podcast


24
Sep 20

A political campaign ‘listen to this’

When I was in graduate school I took a class on political communication. The professor was a famous and renowned pollster. And after a day or two the professor would ask the class a question and the class just looked at me.

I was conscientious of that. I didn’t want to be that guy, but they were pretty clear that I should be that guy. The professor would later become my committee chair, did me a few solid favors in the program and later took credit for introducing me to my wife.

He was only slightly wrong about that, but he’d earned the literacy license with me.

So esteemed was Dr. Powell in our eyes that, despite him asking us for years to address him by his first name, “Because we are colleagues,” we all still refer to him as Dr. Powell. He’s a good man.

And I was thinking of him while I was interviewing Dr. Gerald Wright, who is in the political science department at IU. We talked about the upcoming presidential debates. So I was very happy for the opportunity, because this is the part of politic campaigns that I like: the message construction, the real body work.

The debates, probably not as much. They’re important, but they’re not. You know what you know about the candidates. You like who you like. And not much that can happen at a debate, or even a series of them, will move people who have made up their minds.

They’re debates, but they’re not. The formats aren’t really debates anymore. We don’t know all of the details about this debate cycle, yet, but there’s little to suggest the previous sentence will be wrong. It has been written that they’re basically press conferences in their current form, and that’s not exactly wrong.

They’re entertaining and informative, but they’re not. You have to follow and know politics to be entertained by them. If that describes you, you won’t learn much that’s continually informative for you. If you’re apathetic to the process in general — and far, far too many are — then you’re probably not watching, or paying only scant attention anyway.

They’re a part of the process, but they’re mostly just a tradition at this point. It’d be terrific, from the perspective of civics, if they were more than an academic study. I’m sure Dr. Powell will have a great deal to discuss with his classes during and after the debates. And I bet Dr. Wright will, as well. You get the impression, from the interview above, that he’ll have a lot to say to his students’ benefit.

He asked, before I could remind him, if I wanted the soundbite answers or the professorial answers. You’ve no idea how much I wanted to insist on the really in-depth stuff.


14
Sep 20

Interviewing my wife

We had a nice bike ride over the weekend. I took it easy, nursing an old guy’s bike. (I have come to appreciate the wisdom of listening to my some of my aches and a few of my pains.)

The Yankee did hill repeats:

I did sprint repeats. She might have still been faster, though.

If you go down this hill, all the way down it, you can make it to the lake. And then you’ll wonder if you should regret that decision because theres only the one way back up and you’re on a bicycle. The bottom of the ascent starts out at 12-14 degrees, but averages out for a nice 4-degree climb.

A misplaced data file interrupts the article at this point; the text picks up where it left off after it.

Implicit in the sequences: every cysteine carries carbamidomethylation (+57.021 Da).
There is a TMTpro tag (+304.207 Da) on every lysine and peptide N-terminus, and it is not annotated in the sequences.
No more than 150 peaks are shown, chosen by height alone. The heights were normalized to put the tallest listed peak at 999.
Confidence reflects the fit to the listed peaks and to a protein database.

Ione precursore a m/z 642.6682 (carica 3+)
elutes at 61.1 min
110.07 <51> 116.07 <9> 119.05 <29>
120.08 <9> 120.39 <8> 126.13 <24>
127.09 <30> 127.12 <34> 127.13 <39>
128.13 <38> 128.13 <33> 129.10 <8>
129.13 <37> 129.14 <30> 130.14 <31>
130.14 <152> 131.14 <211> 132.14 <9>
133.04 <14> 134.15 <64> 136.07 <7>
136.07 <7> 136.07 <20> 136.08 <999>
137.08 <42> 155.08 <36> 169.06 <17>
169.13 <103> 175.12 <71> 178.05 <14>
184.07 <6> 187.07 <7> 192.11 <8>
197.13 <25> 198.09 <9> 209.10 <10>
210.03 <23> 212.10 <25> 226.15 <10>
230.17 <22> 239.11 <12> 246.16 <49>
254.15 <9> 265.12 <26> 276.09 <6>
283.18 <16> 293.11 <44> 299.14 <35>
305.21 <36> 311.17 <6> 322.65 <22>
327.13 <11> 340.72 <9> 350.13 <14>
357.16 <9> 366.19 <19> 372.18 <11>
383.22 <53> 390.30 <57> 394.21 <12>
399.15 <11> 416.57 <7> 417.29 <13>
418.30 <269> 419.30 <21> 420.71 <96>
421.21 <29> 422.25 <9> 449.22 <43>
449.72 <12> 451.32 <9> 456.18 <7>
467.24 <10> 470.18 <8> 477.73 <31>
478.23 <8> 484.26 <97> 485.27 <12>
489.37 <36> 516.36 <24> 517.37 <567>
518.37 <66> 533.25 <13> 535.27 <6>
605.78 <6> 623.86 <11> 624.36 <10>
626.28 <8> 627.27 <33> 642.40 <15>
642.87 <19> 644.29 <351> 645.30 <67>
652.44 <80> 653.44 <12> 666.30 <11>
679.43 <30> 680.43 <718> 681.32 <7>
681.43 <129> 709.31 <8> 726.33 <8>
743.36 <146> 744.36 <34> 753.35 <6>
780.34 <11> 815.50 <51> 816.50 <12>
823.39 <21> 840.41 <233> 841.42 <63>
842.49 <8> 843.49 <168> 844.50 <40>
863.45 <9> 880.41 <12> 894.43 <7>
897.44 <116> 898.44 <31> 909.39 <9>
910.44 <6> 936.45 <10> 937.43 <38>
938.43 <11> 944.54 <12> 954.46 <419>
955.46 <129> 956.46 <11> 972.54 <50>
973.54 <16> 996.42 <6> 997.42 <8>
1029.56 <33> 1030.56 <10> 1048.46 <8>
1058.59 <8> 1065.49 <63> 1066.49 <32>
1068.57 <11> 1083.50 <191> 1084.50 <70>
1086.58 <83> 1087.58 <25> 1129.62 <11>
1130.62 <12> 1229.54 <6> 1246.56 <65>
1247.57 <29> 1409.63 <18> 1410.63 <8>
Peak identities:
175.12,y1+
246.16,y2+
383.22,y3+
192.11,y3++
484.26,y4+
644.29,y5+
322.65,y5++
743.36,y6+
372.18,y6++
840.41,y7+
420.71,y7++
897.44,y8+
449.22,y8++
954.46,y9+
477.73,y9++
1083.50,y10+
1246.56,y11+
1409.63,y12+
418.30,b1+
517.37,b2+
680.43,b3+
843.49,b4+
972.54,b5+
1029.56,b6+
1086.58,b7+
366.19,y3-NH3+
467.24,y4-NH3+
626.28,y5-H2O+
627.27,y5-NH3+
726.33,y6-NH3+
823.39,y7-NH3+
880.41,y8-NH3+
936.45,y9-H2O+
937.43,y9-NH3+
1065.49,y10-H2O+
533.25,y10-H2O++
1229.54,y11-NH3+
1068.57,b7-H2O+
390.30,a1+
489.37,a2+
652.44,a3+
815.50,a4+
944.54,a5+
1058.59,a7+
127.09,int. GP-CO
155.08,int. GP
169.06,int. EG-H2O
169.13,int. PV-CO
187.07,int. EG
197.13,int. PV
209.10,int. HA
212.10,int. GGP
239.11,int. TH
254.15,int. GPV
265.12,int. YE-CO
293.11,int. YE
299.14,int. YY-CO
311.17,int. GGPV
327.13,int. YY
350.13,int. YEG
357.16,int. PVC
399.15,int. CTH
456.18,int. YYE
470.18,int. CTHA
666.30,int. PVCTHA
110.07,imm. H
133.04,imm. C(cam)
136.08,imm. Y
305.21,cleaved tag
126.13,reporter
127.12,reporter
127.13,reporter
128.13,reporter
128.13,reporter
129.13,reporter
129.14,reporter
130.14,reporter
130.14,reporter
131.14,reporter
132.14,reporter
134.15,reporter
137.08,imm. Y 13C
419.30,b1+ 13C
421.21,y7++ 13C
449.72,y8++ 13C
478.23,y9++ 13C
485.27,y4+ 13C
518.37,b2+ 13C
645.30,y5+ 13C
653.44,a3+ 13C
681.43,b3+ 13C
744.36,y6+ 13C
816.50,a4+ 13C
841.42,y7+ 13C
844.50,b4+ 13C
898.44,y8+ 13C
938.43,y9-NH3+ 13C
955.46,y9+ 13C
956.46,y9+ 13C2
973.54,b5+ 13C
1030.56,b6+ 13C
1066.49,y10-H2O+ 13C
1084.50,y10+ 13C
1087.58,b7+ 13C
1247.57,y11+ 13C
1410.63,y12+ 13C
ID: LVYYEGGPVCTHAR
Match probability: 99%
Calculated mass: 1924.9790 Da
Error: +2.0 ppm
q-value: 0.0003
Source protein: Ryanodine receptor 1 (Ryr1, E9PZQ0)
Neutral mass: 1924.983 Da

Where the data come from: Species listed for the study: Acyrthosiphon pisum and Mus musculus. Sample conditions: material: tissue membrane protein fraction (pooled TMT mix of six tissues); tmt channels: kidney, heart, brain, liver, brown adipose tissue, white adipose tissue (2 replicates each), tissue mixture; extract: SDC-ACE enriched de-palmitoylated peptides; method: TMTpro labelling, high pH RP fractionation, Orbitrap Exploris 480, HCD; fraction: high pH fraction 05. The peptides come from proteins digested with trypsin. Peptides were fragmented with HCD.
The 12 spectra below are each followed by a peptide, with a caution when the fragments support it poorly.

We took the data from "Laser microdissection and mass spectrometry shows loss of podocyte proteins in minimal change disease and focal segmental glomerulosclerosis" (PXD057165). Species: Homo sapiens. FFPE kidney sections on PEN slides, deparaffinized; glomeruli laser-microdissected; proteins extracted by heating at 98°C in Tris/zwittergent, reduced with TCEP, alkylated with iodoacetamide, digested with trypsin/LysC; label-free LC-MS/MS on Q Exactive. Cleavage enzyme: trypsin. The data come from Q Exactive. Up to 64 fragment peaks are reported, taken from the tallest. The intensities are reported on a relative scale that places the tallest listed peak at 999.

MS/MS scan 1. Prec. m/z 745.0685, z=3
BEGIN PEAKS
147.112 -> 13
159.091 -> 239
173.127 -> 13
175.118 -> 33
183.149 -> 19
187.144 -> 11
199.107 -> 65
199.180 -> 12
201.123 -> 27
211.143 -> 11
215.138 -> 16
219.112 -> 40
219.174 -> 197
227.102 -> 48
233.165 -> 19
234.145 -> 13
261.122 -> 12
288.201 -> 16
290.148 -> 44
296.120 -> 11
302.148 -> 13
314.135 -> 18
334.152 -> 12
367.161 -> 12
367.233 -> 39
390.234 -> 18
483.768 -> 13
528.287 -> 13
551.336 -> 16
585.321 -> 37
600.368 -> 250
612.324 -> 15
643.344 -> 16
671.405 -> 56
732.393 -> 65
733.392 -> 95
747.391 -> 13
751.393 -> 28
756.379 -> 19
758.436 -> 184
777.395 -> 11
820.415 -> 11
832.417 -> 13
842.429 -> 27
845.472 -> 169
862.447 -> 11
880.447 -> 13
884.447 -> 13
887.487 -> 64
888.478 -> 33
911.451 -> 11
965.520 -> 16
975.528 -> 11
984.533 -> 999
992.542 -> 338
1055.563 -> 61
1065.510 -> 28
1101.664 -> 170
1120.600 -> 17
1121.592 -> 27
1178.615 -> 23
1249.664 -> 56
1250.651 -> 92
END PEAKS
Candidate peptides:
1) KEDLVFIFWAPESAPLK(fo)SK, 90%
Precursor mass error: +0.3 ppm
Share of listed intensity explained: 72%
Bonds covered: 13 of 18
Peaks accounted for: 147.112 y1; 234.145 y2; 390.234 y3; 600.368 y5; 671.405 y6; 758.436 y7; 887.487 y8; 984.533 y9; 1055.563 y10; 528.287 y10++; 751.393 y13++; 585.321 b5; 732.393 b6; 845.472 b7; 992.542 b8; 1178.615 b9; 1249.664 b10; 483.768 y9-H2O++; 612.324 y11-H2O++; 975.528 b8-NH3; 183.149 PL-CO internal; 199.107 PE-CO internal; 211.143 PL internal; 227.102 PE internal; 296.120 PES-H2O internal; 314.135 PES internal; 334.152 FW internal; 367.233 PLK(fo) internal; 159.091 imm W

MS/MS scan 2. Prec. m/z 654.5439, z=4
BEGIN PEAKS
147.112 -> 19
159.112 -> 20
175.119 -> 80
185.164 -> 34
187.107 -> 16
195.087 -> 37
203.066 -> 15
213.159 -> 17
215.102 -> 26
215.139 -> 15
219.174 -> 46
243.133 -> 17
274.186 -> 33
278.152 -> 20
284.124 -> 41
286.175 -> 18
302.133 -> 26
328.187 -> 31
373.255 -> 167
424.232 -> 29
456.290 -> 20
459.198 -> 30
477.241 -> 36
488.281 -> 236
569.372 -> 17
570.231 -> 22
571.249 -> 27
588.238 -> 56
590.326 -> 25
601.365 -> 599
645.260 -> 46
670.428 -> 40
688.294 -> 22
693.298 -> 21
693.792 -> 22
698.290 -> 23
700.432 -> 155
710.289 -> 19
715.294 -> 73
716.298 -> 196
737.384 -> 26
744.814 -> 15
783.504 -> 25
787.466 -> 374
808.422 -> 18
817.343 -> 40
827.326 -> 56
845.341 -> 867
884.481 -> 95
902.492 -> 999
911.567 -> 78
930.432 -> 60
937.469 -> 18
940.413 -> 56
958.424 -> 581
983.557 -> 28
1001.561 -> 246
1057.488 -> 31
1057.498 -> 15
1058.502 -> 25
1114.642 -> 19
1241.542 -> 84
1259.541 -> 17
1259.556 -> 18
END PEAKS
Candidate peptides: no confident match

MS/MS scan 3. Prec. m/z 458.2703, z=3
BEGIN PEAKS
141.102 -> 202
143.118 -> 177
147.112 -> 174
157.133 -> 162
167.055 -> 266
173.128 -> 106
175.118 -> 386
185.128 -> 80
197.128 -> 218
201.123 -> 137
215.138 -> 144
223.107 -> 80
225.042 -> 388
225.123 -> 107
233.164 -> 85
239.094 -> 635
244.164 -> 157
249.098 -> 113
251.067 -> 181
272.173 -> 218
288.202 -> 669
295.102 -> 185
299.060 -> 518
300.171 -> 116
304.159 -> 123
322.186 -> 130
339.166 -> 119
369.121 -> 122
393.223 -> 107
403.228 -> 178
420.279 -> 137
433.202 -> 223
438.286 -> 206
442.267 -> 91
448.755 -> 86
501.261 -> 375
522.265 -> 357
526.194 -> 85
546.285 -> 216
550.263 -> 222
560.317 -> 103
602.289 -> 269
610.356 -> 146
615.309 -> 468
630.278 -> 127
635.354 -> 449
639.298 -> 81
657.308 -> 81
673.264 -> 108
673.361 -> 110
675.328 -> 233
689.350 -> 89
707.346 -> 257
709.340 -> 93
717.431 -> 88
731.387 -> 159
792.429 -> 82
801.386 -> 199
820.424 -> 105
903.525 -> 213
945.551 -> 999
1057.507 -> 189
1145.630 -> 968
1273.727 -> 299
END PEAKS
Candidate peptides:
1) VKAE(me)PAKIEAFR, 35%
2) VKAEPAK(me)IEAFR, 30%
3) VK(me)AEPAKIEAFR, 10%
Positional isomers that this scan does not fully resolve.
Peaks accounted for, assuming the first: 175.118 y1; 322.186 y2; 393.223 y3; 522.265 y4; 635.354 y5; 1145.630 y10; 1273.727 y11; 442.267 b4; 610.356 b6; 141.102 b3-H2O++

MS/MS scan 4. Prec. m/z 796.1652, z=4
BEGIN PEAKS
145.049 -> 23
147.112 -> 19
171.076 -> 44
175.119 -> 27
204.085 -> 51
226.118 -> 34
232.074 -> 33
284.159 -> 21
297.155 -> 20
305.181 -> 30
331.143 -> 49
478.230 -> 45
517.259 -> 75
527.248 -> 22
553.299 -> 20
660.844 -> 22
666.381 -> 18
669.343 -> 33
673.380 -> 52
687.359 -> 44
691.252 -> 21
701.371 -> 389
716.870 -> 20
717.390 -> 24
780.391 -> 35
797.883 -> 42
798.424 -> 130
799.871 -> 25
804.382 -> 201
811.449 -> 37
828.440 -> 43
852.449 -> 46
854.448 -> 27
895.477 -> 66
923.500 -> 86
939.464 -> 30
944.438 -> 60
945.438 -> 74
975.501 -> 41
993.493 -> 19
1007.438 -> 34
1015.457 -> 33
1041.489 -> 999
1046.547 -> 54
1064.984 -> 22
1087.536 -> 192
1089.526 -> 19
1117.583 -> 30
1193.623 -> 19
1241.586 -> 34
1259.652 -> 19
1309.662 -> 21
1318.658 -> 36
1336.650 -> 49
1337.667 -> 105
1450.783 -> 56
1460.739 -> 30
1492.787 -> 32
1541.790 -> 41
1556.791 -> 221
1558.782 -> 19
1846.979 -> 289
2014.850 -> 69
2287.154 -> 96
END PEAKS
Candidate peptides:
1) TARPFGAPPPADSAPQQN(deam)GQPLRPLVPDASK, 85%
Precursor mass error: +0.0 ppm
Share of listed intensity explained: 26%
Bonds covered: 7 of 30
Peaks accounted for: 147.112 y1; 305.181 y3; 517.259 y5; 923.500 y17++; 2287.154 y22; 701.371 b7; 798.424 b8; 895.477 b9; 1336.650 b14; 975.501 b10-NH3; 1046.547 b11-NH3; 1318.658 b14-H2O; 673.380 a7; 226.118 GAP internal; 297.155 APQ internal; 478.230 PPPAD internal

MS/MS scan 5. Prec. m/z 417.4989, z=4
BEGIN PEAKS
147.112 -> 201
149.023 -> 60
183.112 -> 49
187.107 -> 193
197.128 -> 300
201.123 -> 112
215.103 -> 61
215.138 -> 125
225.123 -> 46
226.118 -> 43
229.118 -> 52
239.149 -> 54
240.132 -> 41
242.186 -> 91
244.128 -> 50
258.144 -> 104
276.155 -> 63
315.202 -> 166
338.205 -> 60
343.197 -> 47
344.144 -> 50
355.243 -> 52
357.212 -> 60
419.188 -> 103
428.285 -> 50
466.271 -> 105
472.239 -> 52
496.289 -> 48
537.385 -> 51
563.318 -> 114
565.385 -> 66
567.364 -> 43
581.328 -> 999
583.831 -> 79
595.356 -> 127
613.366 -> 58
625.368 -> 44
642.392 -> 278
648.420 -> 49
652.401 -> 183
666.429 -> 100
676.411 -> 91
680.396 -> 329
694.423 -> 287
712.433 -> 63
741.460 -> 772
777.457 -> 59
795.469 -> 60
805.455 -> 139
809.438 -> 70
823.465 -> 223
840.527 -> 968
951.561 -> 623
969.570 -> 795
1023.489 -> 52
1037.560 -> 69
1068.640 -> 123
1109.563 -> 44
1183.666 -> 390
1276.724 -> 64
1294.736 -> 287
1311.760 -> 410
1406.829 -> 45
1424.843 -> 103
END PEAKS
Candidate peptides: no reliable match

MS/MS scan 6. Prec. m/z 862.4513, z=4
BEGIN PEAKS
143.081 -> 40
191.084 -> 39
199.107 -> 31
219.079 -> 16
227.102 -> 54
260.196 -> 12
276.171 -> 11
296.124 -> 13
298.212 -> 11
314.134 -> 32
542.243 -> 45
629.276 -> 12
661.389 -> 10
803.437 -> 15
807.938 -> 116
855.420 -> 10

We saw some nice roadside flowers, too.

Also, I interviewed her Friday. When you have a distinguished and renowned sports media scholar who has a home office just around the corner from your own, you book the interview. The premise is “We had the usual amount of sports, and then no sports, and now we have every sport imaginable!”

For the record, it was no easier to get her booked, but it was more fun talk to her and easier to edit. Which balanced out the difficulty of trying to write questions about things she talks about all the time. This is an issue for all of these experts: Come, please, talk about your understanding of your life’s work in a basic way. The difference being I’ve heard her talk about it for years, and, with these other people, I send them a cold call email, interview them, thank them for their time and later send them an email link.

If I got one wrong here, or, worse, left one out …

Every now and then I try to encourage her to do any number of shows of her own. One day I’ll find the right idea. Then I’ll get to edit some more of that brilliance.


2
Sep 20

I do not blame Canada

Found this very American guy on the walk into the office today. Maples remain nature’s first quitters:

Blame Canada, as the joke goes, but I can’t do that. The Canadians are too nice. I blame Michigan, which lets too much of Canada get over the border, meteorologically speaking.

This seems a silly thing to even think about just now. I can’t help it. Fall is soggy mess in my head because I dread the gray of winter. Summer is a perpetual exercise of waiting for the other shoe to drop because I dread the gray of winter. Spring doesn’t happen because it’s the gray of winter here until the second week of April. And that sits on your psyche all year long.

It’s a charming way to live, really. Even when the day, today, looks like this:

It’ll be gray before the end of the month, and then the weather will be all over the place until some point in December when the sun just gives up, all because the earth has to spin and rotate and such.

Sub-tropical living is the place I oughta be.